2006 Sejong Writing Competition
Heinz Insu Fenkl is an author, editor, translator, folklorist, and the director of the Interstitial Studies Institute at the State University of New York, New Paltz. His fiction includes Memories of My Ghost Brother, an autobiographical novel about growing up in Korea as a bi-racial child in the '60s. He was named a Barnes and Noble "Great New Writer" and Pen/Hemingway finalist in 1997. He has also published short fiction in a variety of journals and magazines, as well as numerous articles on folklore and myth.
He lectures regularly for The Korea Society on a variety of topics including Korean animation, comics, literature, and folktales.
Heinz was raised in Korea and (in his later years) Germany and the United States. Graduating from Vassar, he studied folklore and shamanism as a Fulbright Scholar in Korea and dream research under a grant from the University of California. Before his appointment to his current position at New Paltz, he taught a range of courses at Vassar, Bard, Sarah Lawrence, and Yonsei University (Korea), including Asian/American Folk Traditions, East Asian Folklore Korean Literature, Asian American Literature, and Native American Literature, in addition to Creative Writing.
He has published translations of Korean fiction and folklore, and is co-editor of Kori: The Beacon Anthology of Korean American Literature. He also writes regular columns on mythic topics for Realms of Fantasy magazine.
Heinz lives in the Hudson Valley with his wife, writer and artist Anne B. Dalton, and their daughter Isabella Myong-wol.
Junse Kim has received a Pushcart Prize, a Faulkner Short Story Award, and the Philip Roth Residence in Creative Writing at Bucknell University.
His fiction and creative nonfiction have been published in the Ontario Review, ZYZZYVA, and Cimarron Review , as well as two anthologies: Pushcart Prize XXVII and Echoes Upon Echoes: New Korean American Writing.
"The essays for the Sejong Writing Competition were creative in their approach to topic, thorough in research, and most importantly, full of heart. These youths have added a refreshing new tone to the collective American voice."
Ann Lee has a Ph.D. in East Asian Languages and Cultures from Columbia University, and a B.A. from Harvard University. She has taught at the University of Southern California, U.C. Berkeley, Loyola Marymount and the University of Washington.
Currently she is teaching in the Department of Korean Language and Literature at Kyung Hee University in Seoul, Korea. Her book Yi Kwang-su and Modern Korean Literature: Mujong, was published by the Cornell East Asia Series in 2005.
"I found these essays to resonate with my own experiences. I too have had the agonizing experience of being new at school, of having to go to piano lessons, of worrying that my grades at school weren't good enough, of being told to stay home when I wanted to be with friends.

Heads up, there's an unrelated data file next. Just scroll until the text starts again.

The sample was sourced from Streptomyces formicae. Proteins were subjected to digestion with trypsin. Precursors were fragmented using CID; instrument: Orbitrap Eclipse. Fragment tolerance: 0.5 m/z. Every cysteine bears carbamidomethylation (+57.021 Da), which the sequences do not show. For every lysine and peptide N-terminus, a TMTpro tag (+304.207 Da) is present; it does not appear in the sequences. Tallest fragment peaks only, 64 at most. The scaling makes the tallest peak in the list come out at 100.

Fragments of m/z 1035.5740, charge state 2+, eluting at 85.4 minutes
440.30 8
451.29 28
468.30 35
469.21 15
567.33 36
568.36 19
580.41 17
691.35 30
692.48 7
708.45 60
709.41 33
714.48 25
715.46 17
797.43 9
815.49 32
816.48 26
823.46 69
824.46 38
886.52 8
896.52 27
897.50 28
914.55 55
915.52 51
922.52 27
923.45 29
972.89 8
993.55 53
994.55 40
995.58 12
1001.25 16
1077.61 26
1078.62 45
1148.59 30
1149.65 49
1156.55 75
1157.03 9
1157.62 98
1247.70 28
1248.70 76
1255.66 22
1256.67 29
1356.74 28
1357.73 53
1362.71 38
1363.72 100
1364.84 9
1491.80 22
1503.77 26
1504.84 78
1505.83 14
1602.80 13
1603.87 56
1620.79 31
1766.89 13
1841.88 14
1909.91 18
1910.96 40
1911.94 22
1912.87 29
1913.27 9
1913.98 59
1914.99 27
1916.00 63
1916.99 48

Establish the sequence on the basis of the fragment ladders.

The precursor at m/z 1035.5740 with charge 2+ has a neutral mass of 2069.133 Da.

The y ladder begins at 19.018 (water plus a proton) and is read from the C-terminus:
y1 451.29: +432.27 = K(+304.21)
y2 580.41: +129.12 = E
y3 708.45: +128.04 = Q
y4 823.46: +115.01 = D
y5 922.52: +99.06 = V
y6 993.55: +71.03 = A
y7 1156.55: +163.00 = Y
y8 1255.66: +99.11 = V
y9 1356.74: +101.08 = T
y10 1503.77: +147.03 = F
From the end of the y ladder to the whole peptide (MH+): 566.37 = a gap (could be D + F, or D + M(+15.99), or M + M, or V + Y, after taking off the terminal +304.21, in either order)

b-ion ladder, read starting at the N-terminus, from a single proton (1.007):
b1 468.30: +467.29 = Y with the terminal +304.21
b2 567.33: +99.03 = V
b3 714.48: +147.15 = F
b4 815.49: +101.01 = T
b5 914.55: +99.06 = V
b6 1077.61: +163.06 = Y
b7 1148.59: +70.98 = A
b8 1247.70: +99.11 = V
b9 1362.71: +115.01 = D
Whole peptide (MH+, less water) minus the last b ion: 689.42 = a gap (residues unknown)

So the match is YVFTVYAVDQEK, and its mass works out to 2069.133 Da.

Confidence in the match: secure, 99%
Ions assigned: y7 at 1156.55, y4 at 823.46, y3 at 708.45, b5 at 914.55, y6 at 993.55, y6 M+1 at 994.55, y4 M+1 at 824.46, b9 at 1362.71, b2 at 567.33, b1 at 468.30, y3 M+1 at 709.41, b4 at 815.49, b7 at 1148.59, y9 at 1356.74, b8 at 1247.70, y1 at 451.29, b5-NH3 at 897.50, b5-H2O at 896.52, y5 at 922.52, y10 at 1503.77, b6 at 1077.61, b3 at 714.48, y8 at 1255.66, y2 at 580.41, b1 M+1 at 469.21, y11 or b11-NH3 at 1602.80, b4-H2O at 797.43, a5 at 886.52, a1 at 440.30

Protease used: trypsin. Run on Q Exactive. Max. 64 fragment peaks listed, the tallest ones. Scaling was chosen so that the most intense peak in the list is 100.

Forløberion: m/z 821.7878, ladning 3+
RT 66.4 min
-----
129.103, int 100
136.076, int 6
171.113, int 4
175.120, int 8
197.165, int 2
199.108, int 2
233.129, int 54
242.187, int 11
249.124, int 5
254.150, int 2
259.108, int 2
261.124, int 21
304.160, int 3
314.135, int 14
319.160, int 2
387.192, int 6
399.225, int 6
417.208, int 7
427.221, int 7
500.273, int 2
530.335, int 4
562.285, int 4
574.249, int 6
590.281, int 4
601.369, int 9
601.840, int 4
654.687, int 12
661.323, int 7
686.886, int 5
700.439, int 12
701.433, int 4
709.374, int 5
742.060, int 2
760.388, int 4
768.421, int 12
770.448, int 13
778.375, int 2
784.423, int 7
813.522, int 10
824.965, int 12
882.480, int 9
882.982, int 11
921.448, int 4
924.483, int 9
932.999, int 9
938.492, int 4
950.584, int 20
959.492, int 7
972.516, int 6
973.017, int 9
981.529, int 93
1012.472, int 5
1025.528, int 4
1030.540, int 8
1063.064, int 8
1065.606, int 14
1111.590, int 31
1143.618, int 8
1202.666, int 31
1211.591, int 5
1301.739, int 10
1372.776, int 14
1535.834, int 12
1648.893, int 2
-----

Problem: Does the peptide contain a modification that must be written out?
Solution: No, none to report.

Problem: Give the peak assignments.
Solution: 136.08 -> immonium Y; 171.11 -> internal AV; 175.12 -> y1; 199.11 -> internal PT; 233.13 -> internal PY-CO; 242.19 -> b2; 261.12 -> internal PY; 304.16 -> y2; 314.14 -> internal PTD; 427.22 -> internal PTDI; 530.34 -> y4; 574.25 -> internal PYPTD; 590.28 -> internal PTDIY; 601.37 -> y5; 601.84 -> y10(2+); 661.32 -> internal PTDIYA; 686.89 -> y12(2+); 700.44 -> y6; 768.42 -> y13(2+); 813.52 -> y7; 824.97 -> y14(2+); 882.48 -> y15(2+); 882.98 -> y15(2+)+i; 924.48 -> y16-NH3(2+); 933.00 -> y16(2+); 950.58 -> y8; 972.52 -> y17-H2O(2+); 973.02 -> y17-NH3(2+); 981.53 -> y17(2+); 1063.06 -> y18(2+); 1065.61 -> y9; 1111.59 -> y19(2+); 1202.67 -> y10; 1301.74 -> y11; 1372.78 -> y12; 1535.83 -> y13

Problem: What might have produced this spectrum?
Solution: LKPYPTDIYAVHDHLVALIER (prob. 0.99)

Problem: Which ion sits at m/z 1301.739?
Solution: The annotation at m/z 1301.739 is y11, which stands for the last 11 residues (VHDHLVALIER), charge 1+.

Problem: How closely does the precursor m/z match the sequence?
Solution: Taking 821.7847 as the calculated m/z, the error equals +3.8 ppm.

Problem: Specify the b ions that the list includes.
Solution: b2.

These essays reminded me of how, in the words of Anne LaMott in Bird by Bird, 'Writing and reading decrease our sense of isolation. They deepen and widen and expand our sense of life: they feed the soul. When writers make us shake our heads with the exactness of their prose and their truths, and even make us laugh about ourselves or life, our buoyancy is restored.'
I liked the way these essays took me to a place of remembrance."
Born in Korea in 1938, Ty Pak lived through his country’s liberation from Japan in 1945, its division under US and Soviet occupation, and the trauma of the Korean War, 1950-53, during which his father died. After getting his law degree at Seoul National University in 1961, he worked as a reporter for the English dailies, Korean Republic and Korea Times, until 1965 when he came to the US and got his Ph.D. in English at Bowling Green State University, Ohio, 1969. After a year’s post-doctoral work at UC Berkeley, he taught in the English Department, University of Hawaii, from 1970 to 1987, when he took early retirement to devote himself to writing.
Guilt Payment (1983), a collection of his 13 stories, critically acclaimed and widely adopted as a textbook at many US college campuses, is sold at such national chains as Barnes & Noble and Amazon.com. His latest books, Cry Korea Cry, a novel, and Moonbay, a collection of 7 short stories previously published in various journals, have enjoyed rave reviews. His fiction explores the aspirations, idealism, and angst of Korean Americans, as they strive to carve out a destiny for themselves and their children in the American mainstream.
As one of his scholarly admirers has remarked, Ty Pak’s “prime merit ... is the unflinching confrontation with the voids and wounds, both psychic and physical, that drive and inhibit a generation of Koreans born to division, war and a homeland that is not whole either.”
His scholarly work in over 40 articles and monographs has appeared in Language, Lingua, Semiotica, Journal of Formal Logic, and other learned journals.
Ty Pak has been invited to speak by various universities, civic groups, and local high schools on Korean American literature. In 1984 he chaired the Korean American Literature Panel at UCLA and in 1989 he was on the Asian American Writers Series at UC Berkeley and Cal State Hayward. He spoke on Korean American literature at the Korean American Student Conferences, Harvard and MIT (1990) and Rutgers (1999). In 1991 he was Visiting Professor of Creative Writing at Occidental College. In 1999 he spoke at UCLA, University of Hawaii, George Washington University, and University of Maryland, and in 2001 he gave a seminar on his fiction at the joint invitation of the Reischauer Institute of Japanese Studies and the Korea Institute, Harvard University. In March 2002 he spoke on Asian American Literature at the Writing Department and Asian Students Association, Wellesley College, and on Korean Literature in January 2003 at MIT.
Married and with three children, Ty Pak now lives in Honolulu, Hawaii.